Hello downhill! I was again getting passed, but there weren’t as many people around anymore to do the passing, and I no longer cared anyway.
Henry, A little boy who was maybe three or four years old was standing on the side of the road with his hand stretched high over his head and tight against his ear (like he was eagerly raising his hand to be called on in class. He reminded me of Hermione in her first year at Hogwarts.) Several people in front of me crossed over to give him a high-five. I did, to. His dad was behind him saying “Henry, try putting your hand out a little more, like this.”
Who else gave Henry a high-five?
I couldn’t believe that just the day before I had been considering running the full marathon. I have a hard time making decisions and I usually end up making the wrong one. But boy had I made the right call on this one. I was in no shape to be running the Blue Ridge Marathon. I was barely going to make it through the half.
Just like last year, I vowed to run the rest of the way once I reached the bottom of Peakwood and, just like last year, I broke that promise on the very next hill. Once I reached the top of that hill and made the promise again, I was able to keep it (which I’d not been able to do last year, although I’d had a lot further still to go last year.)
I was moving along at a slow shuffle, but I was determined to make it up and over the last two bridges without walking, and I did.
Happy to be done running, I received my high-five from the race director and a volunteer handed me a medal.
Now I want to run the half again because I know I could do so much better.
I’m hoping to be wearing a red bib again at the 2016 Blue Ridge Marathon, though.
There’s no question that we’ll be back. From the beautiful and challenging course, to the wonderful volunteers and friendly community involvement, this race just has so much going for it.
(Note: I wrote this post more than a week ago, but didn’t feel like publishing it. I’m going through a phase where I hate everything I write. I’ve also been wondering if I’d be happier if I stopped writing personal accounts of running altogether. The photo/word posts I’ve been doing instead are my attempt to focus on the positive and drag myself out of my negative funk.)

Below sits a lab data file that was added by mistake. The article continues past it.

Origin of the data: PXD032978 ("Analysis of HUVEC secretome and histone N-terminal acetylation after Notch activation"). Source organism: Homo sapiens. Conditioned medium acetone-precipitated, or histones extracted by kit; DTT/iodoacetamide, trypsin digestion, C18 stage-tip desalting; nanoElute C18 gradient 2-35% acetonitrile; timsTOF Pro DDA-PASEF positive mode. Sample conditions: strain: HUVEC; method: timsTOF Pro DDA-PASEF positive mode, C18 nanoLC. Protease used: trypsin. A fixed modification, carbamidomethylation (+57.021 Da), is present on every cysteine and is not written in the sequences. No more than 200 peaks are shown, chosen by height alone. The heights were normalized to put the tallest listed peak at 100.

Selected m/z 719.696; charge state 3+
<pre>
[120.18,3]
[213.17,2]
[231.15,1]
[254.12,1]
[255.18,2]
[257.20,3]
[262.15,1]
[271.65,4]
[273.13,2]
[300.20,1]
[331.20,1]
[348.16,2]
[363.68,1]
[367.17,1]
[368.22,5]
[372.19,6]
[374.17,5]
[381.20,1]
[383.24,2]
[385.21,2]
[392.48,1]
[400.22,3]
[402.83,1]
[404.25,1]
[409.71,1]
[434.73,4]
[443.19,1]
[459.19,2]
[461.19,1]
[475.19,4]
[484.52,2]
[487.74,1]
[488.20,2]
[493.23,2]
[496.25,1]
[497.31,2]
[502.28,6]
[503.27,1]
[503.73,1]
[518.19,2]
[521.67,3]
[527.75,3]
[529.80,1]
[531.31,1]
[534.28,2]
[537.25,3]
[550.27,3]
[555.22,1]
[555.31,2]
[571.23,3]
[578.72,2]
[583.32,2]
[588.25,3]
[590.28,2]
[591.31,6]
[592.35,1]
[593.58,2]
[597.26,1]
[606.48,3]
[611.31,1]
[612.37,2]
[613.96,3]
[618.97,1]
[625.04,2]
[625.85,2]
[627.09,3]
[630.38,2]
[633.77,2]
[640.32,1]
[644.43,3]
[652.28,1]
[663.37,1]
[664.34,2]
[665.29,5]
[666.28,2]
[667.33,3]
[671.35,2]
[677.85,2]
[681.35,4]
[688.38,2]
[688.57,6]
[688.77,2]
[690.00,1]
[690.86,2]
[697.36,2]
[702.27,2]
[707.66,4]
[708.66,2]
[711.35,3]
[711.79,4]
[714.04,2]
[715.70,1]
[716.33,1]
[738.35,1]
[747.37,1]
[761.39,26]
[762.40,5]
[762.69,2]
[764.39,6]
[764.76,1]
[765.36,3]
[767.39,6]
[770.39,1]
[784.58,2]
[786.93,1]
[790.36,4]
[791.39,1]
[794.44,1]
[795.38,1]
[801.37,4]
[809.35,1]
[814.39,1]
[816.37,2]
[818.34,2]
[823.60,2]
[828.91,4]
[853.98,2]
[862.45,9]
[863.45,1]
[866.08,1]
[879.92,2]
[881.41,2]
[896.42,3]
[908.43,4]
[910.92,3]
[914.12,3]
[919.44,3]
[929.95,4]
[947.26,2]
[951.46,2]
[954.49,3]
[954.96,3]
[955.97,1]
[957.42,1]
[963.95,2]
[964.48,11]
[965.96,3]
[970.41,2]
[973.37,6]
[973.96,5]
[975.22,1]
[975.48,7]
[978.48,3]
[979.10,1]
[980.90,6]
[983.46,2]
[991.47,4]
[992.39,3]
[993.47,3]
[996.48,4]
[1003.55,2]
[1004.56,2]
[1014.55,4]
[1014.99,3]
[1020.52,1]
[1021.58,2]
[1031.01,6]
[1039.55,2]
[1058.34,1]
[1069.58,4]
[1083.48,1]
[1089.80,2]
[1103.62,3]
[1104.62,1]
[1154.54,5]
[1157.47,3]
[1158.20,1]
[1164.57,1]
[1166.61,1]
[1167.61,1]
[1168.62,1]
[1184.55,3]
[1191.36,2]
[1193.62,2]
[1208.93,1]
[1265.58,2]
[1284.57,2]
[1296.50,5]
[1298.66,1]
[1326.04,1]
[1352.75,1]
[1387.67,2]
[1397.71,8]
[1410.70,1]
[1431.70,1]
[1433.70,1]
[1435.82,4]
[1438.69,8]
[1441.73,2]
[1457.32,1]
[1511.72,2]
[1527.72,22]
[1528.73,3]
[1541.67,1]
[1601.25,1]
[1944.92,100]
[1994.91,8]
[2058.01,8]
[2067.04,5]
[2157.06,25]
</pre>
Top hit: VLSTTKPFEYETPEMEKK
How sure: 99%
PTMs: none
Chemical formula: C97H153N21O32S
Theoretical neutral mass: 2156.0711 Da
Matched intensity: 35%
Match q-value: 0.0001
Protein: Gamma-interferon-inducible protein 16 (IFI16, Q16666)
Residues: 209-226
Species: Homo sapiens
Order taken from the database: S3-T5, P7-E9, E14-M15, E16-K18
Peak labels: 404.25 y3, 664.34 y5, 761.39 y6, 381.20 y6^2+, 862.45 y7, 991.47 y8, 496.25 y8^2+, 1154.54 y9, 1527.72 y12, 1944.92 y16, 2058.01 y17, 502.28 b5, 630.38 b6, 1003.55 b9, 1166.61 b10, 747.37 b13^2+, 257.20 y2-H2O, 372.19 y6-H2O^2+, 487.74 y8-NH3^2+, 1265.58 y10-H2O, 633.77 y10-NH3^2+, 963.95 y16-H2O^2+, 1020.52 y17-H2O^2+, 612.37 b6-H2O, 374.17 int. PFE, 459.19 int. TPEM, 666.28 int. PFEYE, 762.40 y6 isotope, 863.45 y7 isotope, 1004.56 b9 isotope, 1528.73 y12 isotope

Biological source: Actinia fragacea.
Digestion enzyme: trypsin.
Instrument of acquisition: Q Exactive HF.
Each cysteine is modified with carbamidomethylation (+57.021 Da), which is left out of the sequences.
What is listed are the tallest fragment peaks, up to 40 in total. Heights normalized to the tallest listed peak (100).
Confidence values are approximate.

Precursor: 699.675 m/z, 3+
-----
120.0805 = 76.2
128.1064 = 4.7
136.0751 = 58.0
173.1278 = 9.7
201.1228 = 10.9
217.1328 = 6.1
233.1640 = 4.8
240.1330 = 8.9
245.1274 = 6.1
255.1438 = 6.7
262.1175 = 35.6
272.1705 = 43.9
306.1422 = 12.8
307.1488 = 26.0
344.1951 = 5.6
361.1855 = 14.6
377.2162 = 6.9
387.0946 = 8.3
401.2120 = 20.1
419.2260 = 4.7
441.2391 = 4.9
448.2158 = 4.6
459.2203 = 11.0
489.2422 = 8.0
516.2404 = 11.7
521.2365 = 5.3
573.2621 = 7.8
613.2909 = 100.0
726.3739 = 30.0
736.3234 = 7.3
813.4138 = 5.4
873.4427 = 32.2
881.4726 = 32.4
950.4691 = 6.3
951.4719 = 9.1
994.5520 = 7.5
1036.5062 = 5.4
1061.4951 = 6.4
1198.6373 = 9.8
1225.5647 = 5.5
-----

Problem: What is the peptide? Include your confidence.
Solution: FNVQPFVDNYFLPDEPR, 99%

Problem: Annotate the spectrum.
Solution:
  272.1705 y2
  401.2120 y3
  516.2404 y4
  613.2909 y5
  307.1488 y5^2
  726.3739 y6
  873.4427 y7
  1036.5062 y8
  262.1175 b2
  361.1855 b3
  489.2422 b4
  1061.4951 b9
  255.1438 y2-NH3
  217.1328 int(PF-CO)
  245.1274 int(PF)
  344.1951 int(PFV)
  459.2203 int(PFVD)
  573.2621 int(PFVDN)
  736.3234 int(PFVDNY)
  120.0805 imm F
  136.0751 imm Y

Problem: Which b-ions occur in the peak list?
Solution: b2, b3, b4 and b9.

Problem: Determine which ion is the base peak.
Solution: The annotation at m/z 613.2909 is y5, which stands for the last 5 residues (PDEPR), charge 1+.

Kurt and I met my parents in Lewisburg, West Virginia for our fifth annual Chocolate Festival this weekend. It was the third year my parents have joined us.
Mom wanted to see a show, so dad bought us all tickets to Friday night’s performance of Thornton Wilder’s The Skin of our Teeth at the Greenbrier Valley Theater.
Cultured folk that we are, none of us knew anything about this Pulitzer Prize winning drama ahead of time.
The play is an allegorical farce that follows the Antrobus family through time. The first act takes place simultaneously in early 20th century New Jersey and at the beginning of the ice age. I was not sure what to make of it at first, but when a dinosaur and a mammoth appeared outside the living room window and were invited in out of the cold, I laughed out loud. That was when I accepted all of the craziness and climbed on board for the rest of the wild ride. It was great fun and the cast did a fantastic job. Definitely worth staying up past my bedtime for.
In the morning, Kurt and I headed out to the airport to run our fifth Hospice Care Chocolate Chase 10k.
It was sunny, nearly 50 degrees and windy. The wind might make the run a little challenging, but it was going to be a beautiful day.
We jogged around a little to warm up, then made our way over to the starting line. It was the first year the race has used chip timing.
I took the first mile easy. I was hoping to test my knee with a little bit of speed, but I didn’t want to push the limits too much. Next weekend is the Blue Ridge Marathon. I’m pretty sure that I won’t be running the full marathon, but I want to be able to run something.
Just before the first mile marker, a girl came up beside me and commented on the wind. We started talking. She said she had recently gotten her husband into running and that he was somewhere back there (she pointed behind us with her thumb). I tilted my head forward indicating the direction we were headed and told her that I too, had gotten my husband into running, and that he was now somewhere up there. She smiled, “so I guess that’s my future.” We both laughed.
After a while, she asked incredulously, “Is that your stomach?”
My stomach had been making loud sloshing noises the entire time.
“Yeah. I drink too much coffee.” I told her. Though it had been almost two hours since my last cup.
Her: “Are you OK?”
Me: “Oh yeah. My stomach does this all the time.”
We ran together until the finish line was within sight at the bottom of the hill. I told her she should go ahead and sprint into the finish. I was too worried about my knee to pick up the pace too much on the downhill, or I would have taken off with her.
Regardless, I crossed the finish line with a huge smile on my face.
I was thrilled that I (and my knee) had made it there.
Kurt had finished quite a bit before me and was already in line at the Wild Bean getting me some coffee. He’s good like that. But my parents were there cheering and snapping pictures.
Kurt and I ended up winning matching medals.
I checked later and saw that the girl I’d run almost the entire race with had won first place in her age group. Congrats, running partner!
After quick showers, we headed back into town to eat way too much chocolate.